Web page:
I don't disagree; hell, if I had one that's precisely what I'd be using it for - prototyping designs before I risk my ass in the full-sized version. I just recognize that, in a population this size, there will be people out there with nothing better to do than dream up worst case scenarios, and demand legislators take action. "For the Children," or "To Stop the Terrorists," or some other bullshit like that. I don't doubt they'll come up with a reason.

Re:Nice (1)

coolsnowmen (695297) | about 3 months ago | (#46086569)

Kind of the same reason that people want to regulate the sale of guns more than the sale of metal in general. Guns only kill things; that is their stated purpose. But there are many positive and constructive uses of other tools. In particular, this 3d printer.

Re: Nice (1)

peragrin (659227) | about 3 months ago | (#46087201)

I see this more for car dealers,mechanics,distributors rather than home owners. You will still need raw materials. Home owners don't like keeping boxes of screws.

No you will take your car in and they will print parts you need. You want new gizmo they print it and ship it.

The first thing I see being mass produced will be gaskets ,washers, prints etc. Which are generally a massive waste in cost of materials, etc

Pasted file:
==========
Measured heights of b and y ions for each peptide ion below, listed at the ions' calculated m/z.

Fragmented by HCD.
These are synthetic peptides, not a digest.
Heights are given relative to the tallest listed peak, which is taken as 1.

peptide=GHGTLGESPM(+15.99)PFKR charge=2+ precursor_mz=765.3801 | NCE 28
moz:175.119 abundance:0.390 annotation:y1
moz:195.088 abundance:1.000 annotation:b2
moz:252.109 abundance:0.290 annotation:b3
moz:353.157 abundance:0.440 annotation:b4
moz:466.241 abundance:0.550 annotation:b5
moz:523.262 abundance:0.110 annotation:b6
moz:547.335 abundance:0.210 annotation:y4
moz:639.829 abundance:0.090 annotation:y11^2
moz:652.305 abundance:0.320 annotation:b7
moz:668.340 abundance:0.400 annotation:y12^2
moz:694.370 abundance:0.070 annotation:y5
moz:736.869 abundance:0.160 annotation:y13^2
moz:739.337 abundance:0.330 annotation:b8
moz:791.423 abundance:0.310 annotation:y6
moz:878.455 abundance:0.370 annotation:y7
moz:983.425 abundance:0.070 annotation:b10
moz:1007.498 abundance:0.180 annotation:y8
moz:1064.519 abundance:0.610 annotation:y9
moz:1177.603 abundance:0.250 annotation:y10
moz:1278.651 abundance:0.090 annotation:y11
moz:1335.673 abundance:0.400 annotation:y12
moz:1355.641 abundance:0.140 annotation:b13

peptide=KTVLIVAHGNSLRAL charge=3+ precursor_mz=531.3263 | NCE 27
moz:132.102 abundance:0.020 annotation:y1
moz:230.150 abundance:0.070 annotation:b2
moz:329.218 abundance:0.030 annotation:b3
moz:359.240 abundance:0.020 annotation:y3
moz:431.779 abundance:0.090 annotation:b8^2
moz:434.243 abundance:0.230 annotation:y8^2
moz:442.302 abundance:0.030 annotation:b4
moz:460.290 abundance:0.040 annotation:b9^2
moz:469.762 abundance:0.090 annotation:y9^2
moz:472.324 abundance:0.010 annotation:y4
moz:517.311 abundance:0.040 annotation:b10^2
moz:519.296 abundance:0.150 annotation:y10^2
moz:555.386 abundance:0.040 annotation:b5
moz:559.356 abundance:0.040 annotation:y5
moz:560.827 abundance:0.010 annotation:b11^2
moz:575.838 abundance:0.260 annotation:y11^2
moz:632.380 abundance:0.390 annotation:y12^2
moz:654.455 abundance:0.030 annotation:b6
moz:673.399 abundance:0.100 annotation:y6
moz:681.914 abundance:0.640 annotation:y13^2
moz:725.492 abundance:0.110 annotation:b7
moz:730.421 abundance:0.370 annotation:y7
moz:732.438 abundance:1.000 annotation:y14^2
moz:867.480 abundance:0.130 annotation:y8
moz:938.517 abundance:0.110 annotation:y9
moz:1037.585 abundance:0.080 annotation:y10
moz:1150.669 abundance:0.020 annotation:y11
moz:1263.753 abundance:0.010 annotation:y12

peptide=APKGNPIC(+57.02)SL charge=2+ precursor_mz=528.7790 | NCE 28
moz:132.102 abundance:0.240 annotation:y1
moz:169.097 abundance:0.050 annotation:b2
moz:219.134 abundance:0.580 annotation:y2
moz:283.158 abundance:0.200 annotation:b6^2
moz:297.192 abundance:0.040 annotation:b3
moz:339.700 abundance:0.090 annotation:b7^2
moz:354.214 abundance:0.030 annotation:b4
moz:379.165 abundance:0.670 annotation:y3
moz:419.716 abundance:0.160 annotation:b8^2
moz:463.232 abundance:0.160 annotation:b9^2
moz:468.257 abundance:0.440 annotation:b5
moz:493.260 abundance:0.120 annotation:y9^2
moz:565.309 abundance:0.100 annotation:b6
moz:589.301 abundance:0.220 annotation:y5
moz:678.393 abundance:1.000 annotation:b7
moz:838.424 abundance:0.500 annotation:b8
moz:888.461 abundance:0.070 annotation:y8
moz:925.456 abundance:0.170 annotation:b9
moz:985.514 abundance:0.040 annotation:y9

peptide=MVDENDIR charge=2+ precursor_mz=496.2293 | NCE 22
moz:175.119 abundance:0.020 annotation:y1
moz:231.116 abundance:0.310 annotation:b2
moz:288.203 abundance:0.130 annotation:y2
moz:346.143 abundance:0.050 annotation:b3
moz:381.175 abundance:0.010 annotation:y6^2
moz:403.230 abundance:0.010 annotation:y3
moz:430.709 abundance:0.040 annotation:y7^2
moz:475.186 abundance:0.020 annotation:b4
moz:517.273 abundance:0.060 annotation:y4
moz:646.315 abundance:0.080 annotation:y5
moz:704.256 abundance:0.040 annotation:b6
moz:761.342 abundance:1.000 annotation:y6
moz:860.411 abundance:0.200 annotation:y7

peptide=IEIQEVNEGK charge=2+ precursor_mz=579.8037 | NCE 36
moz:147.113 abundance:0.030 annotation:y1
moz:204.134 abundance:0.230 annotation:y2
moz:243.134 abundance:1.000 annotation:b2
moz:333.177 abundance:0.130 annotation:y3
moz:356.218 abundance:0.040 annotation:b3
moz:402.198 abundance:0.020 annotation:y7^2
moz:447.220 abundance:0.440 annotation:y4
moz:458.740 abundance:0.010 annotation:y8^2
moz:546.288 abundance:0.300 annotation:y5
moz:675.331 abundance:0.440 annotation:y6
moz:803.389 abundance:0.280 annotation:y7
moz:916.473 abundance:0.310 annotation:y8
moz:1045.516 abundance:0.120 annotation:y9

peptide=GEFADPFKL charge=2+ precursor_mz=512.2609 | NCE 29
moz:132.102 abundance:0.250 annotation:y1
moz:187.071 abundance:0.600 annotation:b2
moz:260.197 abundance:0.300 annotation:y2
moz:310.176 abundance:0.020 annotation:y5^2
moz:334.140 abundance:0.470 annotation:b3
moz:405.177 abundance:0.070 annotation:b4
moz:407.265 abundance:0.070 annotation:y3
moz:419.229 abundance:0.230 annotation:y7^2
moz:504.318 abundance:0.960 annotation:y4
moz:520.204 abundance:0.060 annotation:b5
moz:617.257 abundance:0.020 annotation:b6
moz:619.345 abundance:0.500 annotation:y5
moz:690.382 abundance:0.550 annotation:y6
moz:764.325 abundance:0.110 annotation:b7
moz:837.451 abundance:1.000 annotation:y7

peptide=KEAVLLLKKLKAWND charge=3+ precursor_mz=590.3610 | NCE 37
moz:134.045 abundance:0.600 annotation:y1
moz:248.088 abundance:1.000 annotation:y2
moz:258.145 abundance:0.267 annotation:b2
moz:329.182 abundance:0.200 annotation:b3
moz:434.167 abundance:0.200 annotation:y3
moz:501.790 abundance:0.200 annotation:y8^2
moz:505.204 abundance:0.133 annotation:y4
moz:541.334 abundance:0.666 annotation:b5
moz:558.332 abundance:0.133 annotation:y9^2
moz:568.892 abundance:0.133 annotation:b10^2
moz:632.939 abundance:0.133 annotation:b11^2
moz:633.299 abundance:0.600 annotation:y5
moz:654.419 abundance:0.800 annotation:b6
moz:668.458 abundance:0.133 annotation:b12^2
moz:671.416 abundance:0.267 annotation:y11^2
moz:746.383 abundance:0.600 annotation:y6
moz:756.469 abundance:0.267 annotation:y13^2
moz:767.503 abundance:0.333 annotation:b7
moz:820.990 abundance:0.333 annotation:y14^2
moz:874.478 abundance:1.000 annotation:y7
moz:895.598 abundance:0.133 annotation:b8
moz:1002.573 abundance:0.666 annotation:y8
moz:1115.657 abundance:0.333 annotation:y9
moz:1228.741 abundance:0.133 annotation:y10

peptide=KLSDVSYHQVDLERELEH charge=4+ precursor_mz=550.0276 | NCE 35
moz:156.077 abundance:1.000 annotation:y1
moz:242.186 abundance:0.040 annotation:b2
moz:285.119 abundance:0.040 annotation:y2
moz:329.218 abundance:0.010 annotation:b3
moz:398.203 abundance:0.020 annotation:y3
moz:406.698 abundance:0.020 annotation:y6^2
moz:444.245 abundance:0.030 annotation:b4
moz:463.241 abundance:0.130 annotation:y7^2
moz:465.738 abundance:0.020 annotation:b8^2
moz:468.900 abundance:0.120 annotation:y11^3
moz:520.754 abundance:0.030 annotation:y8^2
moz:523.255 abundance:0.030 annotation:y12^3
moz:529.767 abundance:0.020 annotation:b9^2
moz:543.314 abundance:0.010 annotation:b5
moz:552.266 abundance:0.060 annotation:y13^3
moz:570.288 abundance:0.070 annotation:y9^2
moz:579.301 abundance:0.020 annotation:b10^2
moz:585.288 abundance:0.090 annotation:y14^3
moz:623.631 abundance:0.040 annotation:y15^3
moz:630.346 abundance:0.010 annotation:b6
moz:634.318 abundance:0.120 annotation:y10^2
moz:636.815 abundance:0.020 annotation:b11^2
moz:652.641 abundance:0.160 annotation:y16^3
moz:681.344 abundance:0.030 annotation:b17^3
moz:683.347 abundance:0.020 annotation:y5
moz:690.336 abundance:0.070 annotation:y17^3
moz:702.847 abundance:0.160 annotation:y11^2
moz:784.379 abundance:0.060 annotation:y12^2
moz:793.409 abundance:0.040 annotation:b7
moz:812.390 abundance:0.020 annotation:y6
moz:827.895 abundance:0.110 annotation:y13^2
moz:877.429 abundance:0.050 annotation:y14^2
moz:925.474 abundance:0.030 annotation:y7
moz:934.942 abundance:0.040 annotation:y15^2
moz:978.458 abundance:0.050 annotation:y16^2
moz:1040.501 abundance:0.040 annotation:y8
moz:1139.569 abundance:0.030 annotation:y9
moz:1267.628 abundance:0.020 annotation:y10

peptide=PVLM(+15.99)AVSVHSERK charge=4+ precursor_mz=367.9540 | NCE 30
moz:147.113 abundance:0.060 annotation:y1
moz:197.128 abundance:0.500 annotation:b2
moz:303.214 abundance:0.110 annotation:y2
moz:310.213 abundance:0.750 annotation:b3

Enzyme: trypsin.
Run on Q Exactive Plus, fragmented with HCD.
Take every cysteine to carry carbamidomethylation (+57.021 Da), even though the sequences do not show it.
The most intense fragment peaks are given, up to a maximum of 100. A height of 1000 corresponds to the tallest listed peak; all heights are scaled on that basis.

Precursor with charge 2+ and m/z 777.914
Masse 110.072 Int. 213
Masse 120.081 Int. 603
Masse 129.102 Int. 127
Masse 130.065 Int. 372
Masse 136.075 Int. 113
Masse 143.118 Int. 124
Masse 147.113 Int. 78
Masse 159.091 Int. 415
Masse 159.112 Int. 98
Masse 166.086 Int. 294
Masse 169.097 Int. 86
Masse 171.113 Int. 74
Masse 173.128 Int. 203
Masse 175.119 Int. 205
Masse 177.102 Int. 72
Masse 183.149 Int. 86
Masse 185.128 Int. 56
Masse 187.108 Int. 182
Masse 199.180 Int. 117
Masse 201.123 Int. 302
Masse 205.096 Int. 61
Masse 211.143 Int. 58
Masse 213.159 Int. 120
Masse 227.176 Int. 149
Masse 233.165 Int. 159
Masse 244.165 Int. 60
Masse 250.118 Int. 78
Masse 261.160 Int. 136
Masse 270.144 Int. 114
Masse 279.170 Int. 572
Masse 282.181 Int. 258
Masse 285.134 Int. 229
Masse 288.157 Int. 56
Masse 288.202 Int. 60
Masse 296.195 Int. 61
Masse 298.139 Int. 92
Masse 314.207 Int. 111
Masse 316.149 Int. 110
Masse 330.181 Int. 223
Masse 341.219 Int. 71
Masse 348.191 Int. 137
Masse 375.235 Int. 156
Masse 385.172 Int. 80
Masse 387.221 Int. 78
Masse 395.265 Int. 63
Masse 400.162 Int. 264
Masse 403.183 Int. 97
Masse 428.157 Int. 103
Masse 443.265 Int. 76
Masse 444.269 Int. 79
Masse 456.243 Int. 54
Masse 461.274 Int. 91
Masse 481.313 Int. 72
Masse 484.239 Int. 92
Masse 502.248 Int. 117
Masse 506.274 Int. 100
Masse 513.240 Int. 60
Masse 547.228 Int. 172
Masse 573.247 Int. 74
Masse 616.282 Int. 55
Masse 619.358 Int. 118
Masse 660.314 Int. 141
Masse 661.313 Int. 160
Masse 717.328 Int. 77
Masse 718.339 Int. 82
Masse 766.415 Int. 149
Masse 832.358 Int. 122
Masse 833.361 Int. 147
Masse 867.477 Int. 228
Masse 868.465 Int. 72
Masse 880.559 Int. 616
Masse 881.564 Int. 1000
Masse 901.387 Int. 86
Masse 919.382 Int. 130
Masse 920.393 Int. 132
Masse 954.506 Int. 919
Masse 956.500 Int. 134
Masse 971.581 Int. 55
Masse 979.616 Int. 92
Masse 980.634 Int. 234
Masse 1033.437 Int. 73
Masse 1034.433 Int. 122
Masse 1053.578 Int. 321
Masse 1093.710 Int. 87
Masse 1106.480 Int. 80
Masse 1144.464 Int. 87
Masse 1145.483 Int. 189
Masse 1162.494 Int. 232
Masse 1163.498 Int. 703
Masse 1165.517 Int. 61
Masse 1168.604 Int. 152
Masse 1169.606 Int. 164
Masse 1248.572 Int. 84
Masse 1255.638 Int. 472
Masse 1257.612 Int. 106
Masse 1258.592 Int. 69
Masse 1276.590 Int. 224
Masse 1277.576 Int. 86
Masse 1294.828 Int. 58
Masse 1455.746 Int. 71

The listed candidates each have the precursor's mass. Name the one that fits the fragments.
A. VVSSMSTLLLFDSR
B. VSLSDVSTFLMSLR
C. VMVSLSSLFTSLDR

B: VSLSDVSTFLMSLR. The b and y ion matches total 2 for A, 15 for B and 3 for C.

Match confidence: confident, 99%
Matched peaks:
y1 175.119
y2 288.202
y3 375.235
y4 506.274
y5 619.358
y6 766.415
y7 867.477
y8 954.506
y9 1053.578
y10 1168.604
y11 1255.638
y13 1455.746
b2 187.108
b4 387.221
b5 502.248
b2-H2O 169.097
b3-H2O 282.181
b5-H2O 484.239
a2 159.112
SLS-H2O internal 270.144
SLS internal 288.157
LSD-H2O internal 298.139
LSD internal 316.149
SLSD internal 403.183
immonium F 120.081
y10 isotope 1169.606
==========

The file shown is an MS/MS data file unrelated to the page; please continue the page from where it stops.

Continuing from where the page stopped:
Re:Nice (1)

GameMaster (148118) | about 3 months ago | (#46085285)

All of the printers I've seen are based on sintering powdered metal into a single larger piece of metal. My understanding of the process is that sintered parts are no-where near the strength of a solid piece of metal. Also, engineered metals used in performance components are selected for the specific capabilities of the alloy. Printing your tie-rod ends from a generic metal is likely t result in a sub-standard part that fails far more quickly than you would otherwise expect.

This isn't to say that there isn't some other non-sintered 3d printing process out there I haven't heard of but I'm not aware of any such system being anywhere even near production.

Re:Nice (1)

drinkypoo (153816) | about 3 months ago | (#46086415)

All of the printers I've seen are based on sintering powdered metal into a single larger piece of metal. My understanding of the process is that sintered parts are no-where near the strength of a solid piece of metal.